Prepaid debit cards are very popular with travelers and people who are budgeting and saving money, or those who don’t want/can’t have a bank account. But, not many people know how they work. So let’s take a look.
What Is A Prepaid Debit Card?
A prepaid debit card is a way of banking that lets you spend only what you have preloaded onto the card. While a debit card typically has the backup of your full bank accounts and maybe even an overdraft, and a credit card uses the money you don’t technically have – a prepaid debit card is money smart.
It is often referred to as a pay-as-you-go card.
You can often use these cards at any retailer that accepts Visa or Mastercard – making it very easy to do your shopping or pay for things like petrol. Technically the transaction account is held by a bank. However, as mentioned, you can only spend what you have already put on it.
Who Can It Work For?
Well, there are a lot of situations that a prepaid debit card is a great idea. They used to most often be associated with people who wouldn’t get accepted for a traditional bank account. And while they are still great for those who don’t have a standard bank account, they have other uses.
Depending on the type of card you get, you might be able to use it while you are traveling. And, if you want a way to save up, without using a bank or another form of saving, then loading money onto a prepaid debit card is a great idea.
How Do They Work?
You should spend some time checking out different brands; for example, Green Dot Prepaid Card reviews is a great place to start. Following that, when your card arrives, you will likely need to activate it – perhaps through an app.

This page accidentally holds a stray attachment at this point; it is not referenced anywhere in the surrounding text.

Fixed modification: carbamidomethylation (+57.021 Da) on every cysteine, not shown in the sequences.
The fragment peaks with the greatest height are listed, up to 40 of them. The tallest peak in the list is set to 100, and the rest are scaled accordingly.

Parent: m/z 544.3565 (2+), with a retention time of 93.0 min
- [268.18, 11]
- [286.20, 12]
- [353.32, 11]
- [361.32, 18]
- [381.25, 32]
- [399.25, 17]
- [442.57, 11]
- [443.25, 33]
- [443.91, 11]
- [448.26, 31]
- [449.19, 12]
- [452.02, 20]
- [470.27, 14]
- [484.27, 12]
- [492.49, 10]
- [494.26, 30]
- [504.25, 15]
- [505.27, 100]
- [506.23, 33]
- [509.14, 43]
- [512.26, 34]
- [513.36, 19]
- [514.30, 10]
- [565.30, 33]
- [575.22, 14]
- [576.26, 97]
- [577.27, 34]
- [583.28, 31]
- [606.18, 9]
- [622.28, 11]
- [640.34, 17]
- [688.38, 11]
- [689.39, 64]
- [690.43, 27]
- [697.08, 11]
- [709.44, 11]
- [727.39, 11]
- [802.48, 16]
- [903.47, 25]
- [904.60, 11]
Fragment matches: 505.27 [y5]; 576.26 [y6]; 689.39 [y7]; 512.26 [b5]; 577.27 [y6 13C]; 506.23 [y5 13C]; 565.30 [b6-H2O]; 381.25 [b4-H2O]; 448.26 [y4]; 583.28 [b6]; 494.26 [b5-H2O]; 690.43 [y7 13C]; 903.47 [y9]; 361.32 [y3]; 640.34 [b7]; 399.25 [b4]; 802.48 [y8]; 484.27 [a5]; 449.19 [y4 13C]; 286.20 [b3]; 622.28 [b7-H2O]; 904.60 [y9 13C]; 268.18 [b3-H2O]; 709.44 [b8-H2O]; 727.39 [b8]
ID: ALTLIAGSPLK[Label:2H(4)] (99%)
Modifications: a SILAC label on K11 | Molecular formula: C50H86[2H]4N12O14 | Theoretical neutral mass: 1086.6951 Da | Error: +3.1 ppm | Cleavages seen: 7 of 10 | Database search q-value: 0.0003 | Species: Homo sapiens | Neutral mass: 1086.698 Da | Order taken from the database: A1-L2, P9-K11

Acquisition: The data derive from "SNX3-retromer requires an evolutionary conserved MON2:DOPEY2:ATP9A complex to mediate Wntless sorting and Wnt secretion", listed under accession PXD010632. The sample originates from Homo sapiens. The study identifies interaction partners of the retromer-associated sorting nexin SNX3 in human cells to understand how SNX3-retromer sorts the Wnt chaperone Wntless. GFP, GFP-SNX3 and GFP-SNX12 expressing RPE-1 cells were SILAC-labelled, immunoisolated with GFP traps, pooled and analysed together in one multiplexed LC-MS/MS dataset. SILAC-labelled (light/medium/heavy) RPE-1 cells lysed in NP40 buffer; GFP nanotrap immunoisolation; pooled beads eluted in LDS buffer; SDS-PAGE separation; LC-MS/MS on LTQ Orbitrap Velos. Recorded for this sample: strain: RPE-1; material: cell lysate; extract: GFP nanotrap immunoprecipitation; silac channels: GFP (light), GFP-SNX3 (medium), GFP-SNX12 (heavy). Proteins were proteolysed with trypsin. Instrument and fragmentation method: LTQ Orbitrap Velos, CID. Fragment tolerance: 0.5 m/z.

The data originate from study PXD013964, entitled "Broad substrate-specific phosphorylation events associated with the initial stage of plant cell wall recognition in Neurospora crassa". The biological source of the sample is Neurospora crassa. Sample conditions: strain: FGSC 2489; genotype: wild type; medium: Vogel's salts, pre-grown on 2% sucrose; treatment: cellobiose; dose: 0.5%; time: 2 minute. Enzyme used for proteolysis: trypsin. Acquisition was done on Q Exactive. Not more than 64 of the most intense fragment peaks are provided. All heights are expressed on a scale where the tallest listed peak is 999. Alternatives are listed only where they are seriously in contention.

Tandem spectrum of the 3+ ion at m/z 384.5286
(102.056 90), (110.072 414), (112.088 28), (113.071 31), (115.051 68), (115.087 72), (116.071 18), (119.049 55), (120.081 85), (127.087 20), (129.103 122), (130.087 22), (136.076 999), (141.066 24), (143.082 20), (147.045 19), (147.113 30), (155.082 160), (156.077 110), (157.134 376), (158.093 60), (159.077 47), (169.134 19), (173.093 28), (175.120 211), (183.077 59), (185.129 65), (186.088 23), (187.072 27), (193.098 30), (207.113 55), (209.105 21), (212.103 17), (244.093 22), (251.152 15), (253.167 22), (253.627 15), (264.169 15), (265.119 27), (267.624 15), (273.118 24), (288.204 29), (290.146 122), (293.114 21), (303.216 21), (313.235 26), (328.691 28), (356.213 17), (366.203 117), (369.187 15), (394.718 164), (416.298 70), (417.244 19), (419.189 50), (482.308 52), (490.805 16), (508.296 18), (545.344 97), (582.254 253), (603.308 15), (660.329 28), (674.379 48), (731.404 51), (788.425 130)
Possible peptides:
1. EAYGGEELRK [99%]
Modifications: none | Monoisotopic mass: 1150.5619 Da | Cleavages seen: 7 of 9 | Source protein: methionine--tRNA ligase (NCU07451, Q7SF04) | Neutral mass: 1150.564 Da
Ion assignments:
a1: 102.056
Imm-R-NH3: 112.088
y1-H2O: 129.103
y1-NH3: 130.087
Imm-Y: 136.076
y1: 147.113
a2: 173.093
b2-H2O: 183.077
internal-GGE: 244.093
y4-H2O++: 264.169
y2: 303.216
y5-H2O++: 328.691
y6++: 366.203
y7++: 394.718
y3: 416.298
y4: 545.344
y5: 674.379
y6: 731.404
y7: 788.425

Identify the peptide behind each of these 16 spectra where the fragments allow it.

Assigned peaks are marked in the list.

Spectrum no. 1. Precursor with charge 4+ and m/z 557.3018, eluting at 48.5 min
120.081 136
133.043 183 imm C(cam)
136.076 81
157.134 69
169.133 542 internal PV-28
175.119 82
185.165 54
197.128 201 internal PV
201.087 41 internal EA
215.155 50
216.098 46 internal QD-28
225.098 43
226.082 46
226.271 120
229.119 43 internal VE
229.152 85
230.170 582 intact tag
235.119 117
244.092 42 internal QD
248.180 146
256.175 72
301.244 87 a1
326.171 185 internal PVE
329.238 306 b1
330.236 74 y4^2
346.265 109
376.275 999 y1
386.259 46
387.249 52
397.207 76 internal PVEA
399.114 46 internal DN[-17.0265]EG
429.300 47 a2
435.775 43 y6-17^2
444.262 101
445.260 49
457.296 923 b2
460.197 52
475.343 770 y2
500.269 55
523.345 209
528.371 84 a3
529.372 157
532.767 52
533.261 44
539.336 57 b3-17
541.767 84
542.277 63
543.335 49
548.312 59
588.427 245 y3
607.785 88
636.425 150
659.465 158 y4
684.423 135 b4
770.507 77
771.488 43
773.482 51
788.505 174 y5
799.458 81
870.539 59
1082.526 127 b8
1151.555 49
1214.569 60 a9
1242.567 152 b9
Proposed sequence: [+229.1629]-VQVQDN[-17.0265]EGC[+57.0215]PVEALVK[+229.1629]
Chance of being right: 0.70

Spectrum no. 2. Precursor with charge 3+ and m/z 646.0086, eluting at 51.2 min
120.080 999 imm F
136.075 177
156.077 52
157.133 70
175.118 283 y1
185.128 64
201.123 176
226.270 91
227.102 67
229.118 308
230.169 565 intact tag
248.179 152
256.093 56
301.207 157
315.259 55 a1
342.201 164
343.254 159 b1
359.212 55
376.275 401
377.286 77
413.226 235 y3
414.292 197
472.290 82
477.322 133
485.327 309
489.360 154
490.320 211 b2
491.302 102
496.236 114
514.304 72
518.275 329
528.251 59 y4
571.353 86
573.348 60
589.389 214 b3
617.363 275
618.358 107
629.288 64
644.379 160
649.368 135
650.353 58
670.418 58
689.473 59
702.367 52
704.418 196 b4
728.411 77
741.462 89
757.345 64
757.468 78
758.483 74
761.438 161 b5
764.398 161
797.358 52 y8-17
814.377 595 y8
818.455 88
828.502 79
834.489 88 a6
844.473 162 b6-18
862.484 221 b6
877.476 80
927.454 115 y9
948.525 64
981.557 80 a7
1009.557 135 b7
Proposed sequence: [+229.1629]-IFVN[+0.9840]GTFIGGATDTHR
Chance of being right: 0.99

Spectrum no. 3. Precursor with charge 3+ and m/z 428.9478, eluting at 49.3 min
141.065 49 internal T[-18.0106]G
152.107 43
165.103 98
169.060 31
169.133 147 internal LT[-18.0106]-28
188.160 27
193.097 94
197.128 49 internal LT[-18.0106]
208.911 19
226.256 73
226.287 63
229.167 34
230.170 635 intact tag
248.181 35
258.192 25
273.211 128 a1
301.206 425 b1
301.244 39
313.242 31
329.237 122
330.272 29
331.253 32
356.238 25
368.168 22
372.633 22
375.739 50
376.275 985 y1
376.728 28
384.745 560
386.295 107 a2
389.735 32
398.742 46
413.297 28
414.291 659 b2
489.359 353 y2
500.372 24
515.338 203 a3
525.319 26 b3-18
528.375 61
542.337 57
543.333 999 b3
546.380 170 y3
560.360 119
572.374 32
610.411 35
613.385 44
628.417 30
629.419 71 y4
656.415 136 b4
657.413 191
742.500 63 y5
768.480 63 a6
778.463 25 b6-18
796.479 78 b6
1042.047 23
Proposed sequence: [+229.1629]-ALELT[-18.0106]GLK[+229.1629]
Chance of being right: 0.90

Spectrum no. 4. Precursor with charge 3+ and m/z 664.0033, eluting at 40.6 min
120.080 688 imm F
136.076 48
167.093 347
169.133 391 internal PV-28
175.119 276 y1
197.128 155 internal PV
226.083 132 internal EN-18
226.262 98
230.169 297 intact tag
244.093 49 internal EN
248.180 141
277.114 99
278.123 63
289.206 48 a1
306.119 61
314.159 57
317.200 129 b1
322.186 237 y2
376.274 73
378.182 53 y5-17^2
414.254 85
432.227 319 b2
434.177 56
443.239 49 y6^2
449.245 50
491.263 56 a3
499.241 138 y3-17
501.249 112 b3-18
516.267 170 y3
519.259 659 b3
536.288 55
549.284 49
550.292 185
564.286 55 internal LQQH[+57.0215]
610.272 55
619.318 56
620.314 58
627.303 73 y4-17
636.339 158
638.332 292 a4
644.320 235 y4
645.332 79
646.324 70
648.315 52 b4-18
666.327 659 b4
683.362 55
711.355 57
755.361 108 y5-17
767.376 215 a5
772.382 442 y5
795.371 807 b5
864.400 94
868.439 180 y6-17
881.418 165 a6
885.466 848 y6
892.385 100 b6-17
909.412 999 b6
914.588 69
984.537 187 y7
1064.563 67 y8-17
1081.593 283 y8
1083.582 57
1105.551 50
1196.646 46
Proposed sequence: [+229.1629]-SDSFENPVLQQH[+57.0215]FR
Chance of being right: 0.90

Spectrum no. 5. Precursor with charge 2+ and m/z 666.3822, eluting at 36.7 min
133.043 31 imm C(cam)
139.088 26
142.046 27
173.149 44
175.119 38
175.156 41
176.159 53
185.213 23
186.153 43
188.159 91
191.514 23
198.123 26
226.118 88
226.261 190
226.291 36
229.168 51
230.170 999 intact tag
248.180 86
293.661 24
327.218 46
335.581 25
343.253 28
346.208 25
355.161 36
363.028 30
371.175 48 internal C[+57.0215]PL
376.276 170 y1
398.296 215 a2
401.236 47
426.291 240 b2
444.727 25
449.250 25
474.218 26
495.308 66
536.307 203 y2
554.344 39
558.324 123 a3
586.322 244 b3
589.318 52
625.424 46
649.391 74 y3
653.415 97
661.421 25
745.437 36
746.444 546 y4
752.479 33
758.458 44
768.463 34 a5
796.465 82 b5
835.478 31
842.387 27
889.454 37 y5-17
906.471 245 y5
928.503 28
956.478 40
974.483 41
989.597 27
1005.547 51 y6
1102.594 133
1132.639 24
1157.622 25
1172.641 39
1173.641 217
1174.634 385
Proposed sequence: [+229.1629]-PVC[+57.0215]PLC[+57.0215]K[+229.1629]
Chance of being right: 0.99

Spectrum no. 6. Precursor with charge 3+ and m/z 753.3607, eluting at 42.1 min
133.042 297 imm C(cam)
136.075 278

You can typically add cars in a few ways. Direct deposit is you have a bank account is a great option. Loading at participation kiosks, depositing cheques, bank transfers, and mobile cheque deposits.
While most people want the card to quickly pay for goods online, instore, others want to save it for later. So check that you can withdraw your cash from an ATM.
There might be some fees attached to your prepaid card. There may be a charge for activating it, or perhaps a monthly fee. But you can often avoid the fees by depositing by direct deposit or a regular amount. Different providers may attach limits to how much you can spend too. But you can find all of the details in the T&Cs during the sign-up process.
There are a few drawbacks, like the lack of support from some providers, that it has no effect on your credit rating if you are trying to build your score, and occasionally you may be the victim of technological outages that may block your card from use.
Overall prepaid debit cards and a safe and effective way to access your money, save or spend.